Abu Taleb Rostam (Persian: 'ابو طالب رستم), known as Majd al-Dawla, was the Buyid emir of Rayy, a city in Iran (997–1029). He was the eldest son of Fakhr al-Dawla. His reign saw the removal of the Buyids as a power in central Iran.
|Buyid Emir of Rayy|
Abu Taleb Rostam succeeded his father upon the latter's death in 997, and was given the laqab of "Majd al-Dawla". At the time he was four years old. His younger brother, Abu Taher ("Shams al-Dawla"), meanwhile, became the ruler of Hamadan. Since both brothers were in the age of minority, power was assumed by their mother Sayyida Shirin. Both sons initially declared themselves independent and assumed the title of Shâhanshâh, but by 1009 or 1010 at the latest had recognized the authority of Baha' al-Dawla, who controlled Fars and Iraq, and abandoned the title.
In 1006 or 1007, with the assistance of his vizier Abu 'Ali ibn 'Ali, Majd al-Dawla attempted to throw off the regency of his mother. Sayyida, however, escaped to the Kurd Abu Najr Badr ibn Hasanuya, and together with Shams al-Dawla they put Ray under siege. After several battles, the city was taken and Majd al-Dawla was captured. He was imprisoned by his mother in the fort of Tabarak, while Shams al-Dawla took to power in Ray. After a year, Majd al-Dawla was released and reinstated in Ray; Shams al-Dawla returned to Hamadan. Power continued to be held by his mother.
Majd al-Dawla's reign saw the gradual shrinking of Buyid holdings in central Iran; Gorgan and Tabaristan had been lost to the Ziyarids in 997, while several of the western towns were seized by the Sallarids of Azerbaijan. Sayyida later prevented Shams al-Dawla from seizing Ray from Majd al-Dawla. In ca. 1015, Majd al-Dawla, who was suffering melancholia, was treated by the famous Persian scholar Avicenna.
Ibn Fuladh, a Dailamite military officer, who claimed Qazvin for himself, revolted against Majd al-Dawla in 1016. Majd al-Dawla, however, refused to make him governor of Qazvin, which made Ibn Fuladh threaten him around the countryside of his capital in Ray. Majd al-Dawla then requested the aid of his vassal, the Bavandid ruler Abu Ja'far Muhammad, who managed to defeat Ibn Fuladh and repel him from Ray. Ibn Fuladh then requested aid from the Ziyarid ruler Manuchihr. Ibn Fuladh agreed to become Manuchihr's vassal in return for his aid. The following year, a combined army of Ibn Fuladh and Manuchihr besieged Ray, which forced Majd al-Dawla to make Ibn Fuladh the governor of Isfahan. However, the Kakuyid ruler Muhammad ibn Rustam Dushmanziyar, who was a Buyid vassal king of Isfahan, defeated Ibn Fuladh, possibly killing him during the battle. Shams al-Dawla later died in 1021 and was succeeded by his son Sama' al-Dawla.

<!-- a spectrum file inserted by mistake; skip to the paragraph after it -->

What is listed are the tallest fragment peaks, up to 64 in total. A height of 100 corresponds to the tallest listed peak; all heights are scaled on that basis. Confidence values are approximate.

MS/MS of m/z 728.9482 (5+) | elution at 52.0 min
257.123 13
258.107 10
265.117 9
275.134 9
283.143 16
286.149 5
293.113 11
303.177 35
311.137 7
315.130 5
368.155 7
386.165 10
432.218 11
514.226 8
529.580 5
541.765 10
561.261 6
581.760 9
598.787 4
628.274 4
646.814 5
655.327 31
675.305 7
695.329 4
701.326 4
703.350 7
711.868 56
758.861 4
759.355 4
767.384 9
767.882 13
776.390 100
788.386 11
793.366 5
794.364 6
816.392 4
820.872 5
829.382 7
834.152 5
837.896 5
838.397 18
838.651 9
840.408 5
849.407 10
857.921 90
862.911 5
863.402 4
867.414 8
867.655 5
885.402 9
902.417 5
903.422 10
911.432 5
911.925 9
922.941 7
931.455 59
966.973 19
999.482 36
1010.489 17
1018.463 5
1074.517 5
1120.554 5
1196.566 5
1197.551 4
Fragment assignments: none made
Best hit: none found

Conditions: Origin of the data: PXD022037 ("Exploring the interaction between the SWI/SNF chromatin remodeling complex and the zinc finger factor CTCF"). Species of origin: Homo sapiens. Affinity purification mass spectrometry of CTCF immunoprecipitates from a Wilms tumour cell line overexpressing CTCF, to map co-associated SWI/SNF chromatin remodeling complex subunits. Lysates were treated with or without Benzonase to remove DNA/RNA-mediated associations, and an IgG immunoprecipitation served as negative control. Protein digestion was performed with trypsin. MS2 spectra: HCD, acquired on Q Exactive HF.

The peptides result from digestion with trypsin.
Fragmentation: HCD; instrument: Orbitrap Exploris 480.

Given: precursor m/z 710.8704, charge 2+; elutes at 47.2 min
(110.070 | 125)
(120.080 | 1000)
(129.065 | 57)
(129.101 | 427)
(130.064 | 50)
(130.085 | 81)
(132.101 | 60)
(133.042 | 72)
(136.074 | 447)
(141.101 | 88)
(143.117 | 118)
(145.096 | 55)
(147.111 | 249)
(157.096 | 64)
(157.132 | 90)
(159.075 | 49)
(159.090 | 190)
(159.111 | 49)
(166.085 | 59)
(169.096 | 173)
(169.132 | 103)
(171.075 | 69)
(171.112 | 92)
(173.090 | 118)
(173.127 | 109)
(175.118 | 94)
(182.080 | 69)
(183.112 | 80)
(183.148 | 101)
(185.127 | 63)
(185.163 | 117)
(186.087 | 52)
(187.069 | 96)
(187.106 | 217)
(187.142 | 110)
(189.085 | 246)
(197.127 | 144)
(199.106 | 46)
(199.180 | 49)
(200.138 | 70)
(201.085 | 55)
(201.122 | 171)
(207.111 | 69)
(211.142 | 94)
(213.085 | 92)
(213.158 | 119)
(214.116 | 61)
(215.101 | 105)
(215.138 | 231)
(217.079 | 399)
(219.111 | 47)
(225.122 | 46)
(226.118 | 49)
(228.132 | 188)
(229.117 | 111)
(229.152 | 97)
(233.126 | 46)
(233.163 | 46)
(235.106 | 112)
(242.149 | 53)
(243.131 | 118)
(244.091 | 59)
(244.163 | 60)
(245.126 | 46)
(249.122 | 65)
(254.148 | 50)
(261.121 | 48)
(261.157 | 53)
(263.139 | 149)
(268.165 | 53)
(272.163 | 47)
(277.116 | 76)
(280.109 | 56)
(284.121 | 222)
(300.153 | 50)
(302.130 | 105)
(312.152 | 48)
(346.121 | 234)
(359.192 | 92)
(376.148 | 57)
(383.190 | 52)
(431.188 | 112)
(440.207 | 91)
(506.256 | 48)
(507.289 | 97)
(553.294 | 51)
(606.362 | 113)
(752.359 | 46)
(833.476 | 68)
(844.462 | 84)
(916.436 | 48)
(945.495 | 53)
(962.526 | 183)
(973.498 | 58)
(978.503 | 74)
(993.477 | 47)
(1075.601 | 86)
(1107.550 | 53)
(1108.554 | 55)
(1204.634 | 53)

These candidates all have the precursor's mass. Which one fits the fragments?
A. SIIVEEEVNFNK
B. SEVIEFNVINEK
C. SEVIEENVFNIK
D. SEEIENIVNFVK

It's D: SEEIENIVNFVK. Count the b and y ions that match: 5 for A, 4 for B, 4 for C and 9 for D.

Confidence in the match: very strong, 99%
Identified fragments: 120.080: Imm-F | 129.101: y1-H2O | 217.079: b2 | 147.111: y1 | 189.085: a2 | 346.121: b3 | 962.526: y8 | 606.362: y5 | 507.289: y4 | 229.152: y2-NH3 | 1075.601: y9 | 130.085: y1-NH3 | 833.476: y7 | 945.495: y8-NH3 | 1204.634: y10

The fragility of Majd al-Dawla's kingdom later encouraged Muhammad to extend his domains in the Kurdish held mountains of Iran. In 1023, Muhammad seized Hamadan from Sama' al-Dawla, and then proceeded to capture Dinavar and Khorramabad from its Kurdish leaders. He spent the following years in protecting his realm from invasions by the Kurds and princes (ispahbadh) from Tabaristan.
Five years later, Majd al-Dawla sent a combined Buyid-Bavand army under Abu Ja'far Muhammad and his two sons against Muhammad. Muhammad, however, managed to win a great victory over the Buyid-Bavand army at Nahavand, and captured Abu Ja'far and his two sons. Thereafter, Muhammad consolidated his position as the strongest ruler of Jibal, and, even though Majd al-Dawla was his overlord, minted coins in his own name. The Abbasid Caliph Al-Qadiar later personally awarded him the title of "Ḥusām Amīr-al-muʾmenīn" (Sword of the Commander of the Faithful), without the intervention of the Buyids.
When Sayyida died in 1028, the consequences of the political seclusion of Majd al-Dawla became apparent. He was soon faced with a revolt by his Dailamite soldiers, and requested the assistance of Mahmud of Ghazni in dealing with them. Mahmud came to Ray, deposed Majd al-Dawla as ruler, and sacked the city, bringing an end to Buyid rule there. One of his sons, Fana-Khusrau, would attempt to restore the power of the Buyids in the following years, but failed.
- Gutas 1987, p. 67–70.
- Bosworth 1998, p. 359-362.
- C.E. Bosworth, The Ghaznavids 994-1040 (Edinburgh University Press, 1963), 53, 59, 234.
- Bosworth, C. E. (1975). "Iran under the Buyids". In Frye, R. N. (ed.). The Cambridge History of Iran, Volume 4: From the Arab Invasion to the Saljuqs. Cambridge: Cambridge University Press. pp. 250–305. ISBN 0-521-20093-8. CS1 maint: discouraged parameter (link)
- Nagel, Tilman (1990). "BUYIDS". Encyclopaedia Iranica, Vol. IV, Fasc. 6. London u.a.: Routledge & Kegan Paul. pp. 578–586. CS1 maint: discouraged parameter (link)
- Madelung, W. (1975). "The Minor Dynasties of Northern Iran". In Frye, R. N. (ed.). The Cambridge History of Iran, Volume 4: From the Arab Invasion to the Saljuqs. Cambridge: Cambridge University Press. pp. 198–249. ISBN 978-0-521-20093-6. CS1 maint: discouraged parameter (link)
- Bosworth, C. Edmund (1997). "EBN FŪLĀD". Encyclopaedia Iranica, Vol. VIII, Fasc. 1. London et al.: C. Edmund Bosworth. pp. 26–27. CS1 maint: discouraged parameter (link)
- Bosworth, C. E. (1968). "The Political and Dynastic History of the Iranian World (A.D. 1000–1217)". In Frye, R. N. (ed.). The Cambridge History of Iran, Volume 5: The Saljuq and Mongol periods. Cambridge: Cambridge University Press. pp. 1–202. ISBN 0-521-06936-X. CS1 maint: discouraged parameter (link)
- Bosworth, C. Edmund (1998). "KĀKUYIDS". Encyclopaedia Iranica, Vol. XV, Fasc. 4. London et al.: C. Edmund Bosworth. pp. 359–362. CS1 maint: discouraged parameter (link)
- Gutas, D. (1987). "AVICENNA ii. Biography". Encyclopaedia Iranica, Vol. III, Fasc. 1. pp. 67–70. CS1 maint: discouraged parameter (link)
| Buyid Amir (in Ray)